This is Hot PodThe Verge’s newsletter about podcasting and the audio industry.

Hi, everyone — I’m starting off today with some big news to share: next week will be my last at Hot Pod and The Verge. Before coming here, all I wanted was to cover the podcasting industry, and I still can’t believe I managed to get a job doing just that. Even when the news was bad (which, let’s be real, was often), I was buoyed by the passion and innovation of this community. It’s been a real privilege getting to know so many of you.

I’ll have a few more stories coming out before I leave as well as some final thoughts on the state of the industry. My colleague Jake Kastrenakes has a note below with more information about the newsletter moving forward.

As for me, I know this is the part where I am supposed to say, “I’ll have more to share about my new job soon,” but ~twist~, there is no new job! I am taking some time at home with my 11-month-old before moving on to the next thing. He is a good little man, if also a menace.

Hey, everyone — Jake here. I wanted to give you all an update on Hot Pod ahead of Ariel’s last day. It’s been a delight reading Ariel’s editions of this newsletter over the past two years, and I’m excited to see what she does next. We’re going to miss having her around.

We won’t have a new writer in place by next week, so we’re planning to put Hot Pod on hiatus while we figure out next steps. Hot Pod has been an important fixture in the podcasting world, and we value the community we’ve helped bring together in this space. You’ll be the first to hear our plans for the future of the newsletter.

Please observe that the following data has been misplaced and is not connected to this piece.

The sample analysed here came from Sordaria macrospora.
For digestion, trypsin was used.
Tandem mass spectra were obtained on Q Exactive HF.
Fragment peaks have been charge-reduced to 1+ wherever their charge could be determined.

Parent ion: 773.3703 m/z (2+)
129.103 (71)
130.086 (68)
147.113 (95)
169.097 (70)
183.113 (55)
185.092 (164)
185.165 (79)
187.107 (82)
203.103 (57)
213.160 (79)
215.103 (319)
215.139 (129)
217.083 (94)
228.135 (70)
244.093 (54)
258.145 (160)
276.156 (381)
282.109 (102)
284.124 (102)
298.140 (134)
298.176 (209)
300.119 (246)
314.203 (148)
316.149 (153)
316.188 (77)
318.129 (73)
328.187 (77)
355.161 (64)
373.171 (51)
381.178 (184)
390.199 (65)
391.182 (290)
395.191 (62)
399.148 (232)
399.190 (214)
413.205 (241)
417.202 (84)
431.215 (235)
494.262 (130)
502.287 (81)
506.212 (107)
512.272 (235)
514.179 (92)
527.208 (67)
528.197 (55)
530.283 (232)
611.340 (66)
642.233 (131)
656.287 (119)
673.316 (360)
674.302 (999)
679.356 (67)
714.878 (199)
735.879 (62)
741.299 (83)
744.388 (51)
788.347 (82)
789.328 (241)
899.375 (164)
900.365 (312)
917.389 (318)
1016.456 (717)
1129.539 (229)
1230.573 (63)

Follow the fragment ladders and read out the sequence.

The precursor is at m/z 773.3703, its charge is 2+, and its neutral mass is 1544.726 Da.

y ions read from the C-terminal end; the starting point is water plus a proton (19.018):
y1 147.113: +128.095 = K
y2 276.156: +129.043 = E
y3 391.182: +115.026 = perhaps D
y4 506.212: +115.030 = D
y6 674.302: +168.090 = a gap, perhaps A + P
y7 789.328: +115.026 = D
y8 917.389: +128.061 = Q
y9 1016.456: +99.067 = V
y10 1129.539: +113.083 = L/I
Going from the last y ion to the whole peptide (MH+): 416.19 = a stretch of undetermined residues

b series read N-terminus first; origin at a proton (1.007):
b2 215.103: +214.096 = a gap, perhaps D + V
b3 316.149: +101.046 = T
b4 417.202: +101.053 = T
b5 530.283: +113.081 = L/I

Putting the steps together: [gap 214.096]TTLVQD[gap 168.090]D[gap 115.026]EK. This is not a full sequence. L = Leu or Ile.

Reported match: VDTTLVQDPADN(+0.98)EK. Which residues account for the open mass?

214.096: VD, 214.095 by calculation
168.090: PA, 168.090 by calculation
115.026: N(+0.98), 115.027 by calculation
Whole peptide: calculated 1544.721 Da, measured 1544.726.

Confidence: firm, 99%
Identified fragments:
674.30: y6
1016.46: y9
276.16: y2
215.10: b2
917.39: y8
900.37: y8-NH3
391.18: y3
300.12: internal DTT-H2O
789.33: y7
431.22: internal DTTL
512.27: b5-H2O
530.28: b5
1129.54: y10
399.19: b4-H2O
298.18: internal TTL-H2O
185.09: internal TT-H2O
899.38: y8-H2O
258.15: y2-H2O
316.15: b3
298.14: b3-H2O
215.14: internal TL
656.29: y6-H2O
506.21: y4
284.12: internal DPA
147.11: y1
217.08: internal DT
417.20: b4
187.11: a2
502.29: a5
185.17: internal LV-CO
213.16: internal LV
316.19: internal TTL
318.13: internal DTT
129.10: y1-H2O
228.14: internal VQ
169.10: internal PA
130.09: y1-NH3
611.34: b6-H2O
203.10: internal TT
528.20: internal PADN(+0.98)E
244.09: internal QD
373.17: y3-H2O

Now, back over to Ariel for the day’s news.

Today, debate about NPR’s political leanings after an explosive essay by a former editor was published in The Free Press. Plus, Spotify links up with Substack and SiriusXM adds to its true crime roster.

An NPR editor accuses the network of institutional bias

This one seemed tailor-made for internet outrage. NPR business editor Uri Berliner published an essay in The Free Press titled “I’ve Been at NPR for 25 Years. Here’s How We Lost America’s Trust.” The argument he makes is that the outlet has become orthodox in its progressivism and values racial diversity over “viewpoint diversity,” which has led to an increasingly homogenous audience. “An open-minded spirit no longer exists within NPR, and now, predictably, we don’t have an audience that reflects America,” he wrote.

Response to the piece has been fast and furious. Right-wing outlets now hail Berliner as a “whistleblower.” NPR colleagues criticize him for not seeking comment before publication and putting the blame on staffers of color. NPR chief news executive Edith Chapin sent a memo to staff defending the station’s work and stressing the importance of inclusion as an important part of rigorous journalism. But some former NPR staffers came to his defense, and Berliner said in an interview with Chris Cuomo that colleagues reached out to him privately in agreement. Berliner did not respond to Hot Pod’s request for comment, and according to NPR spokesperson Isabel Lara, is still employed at the network.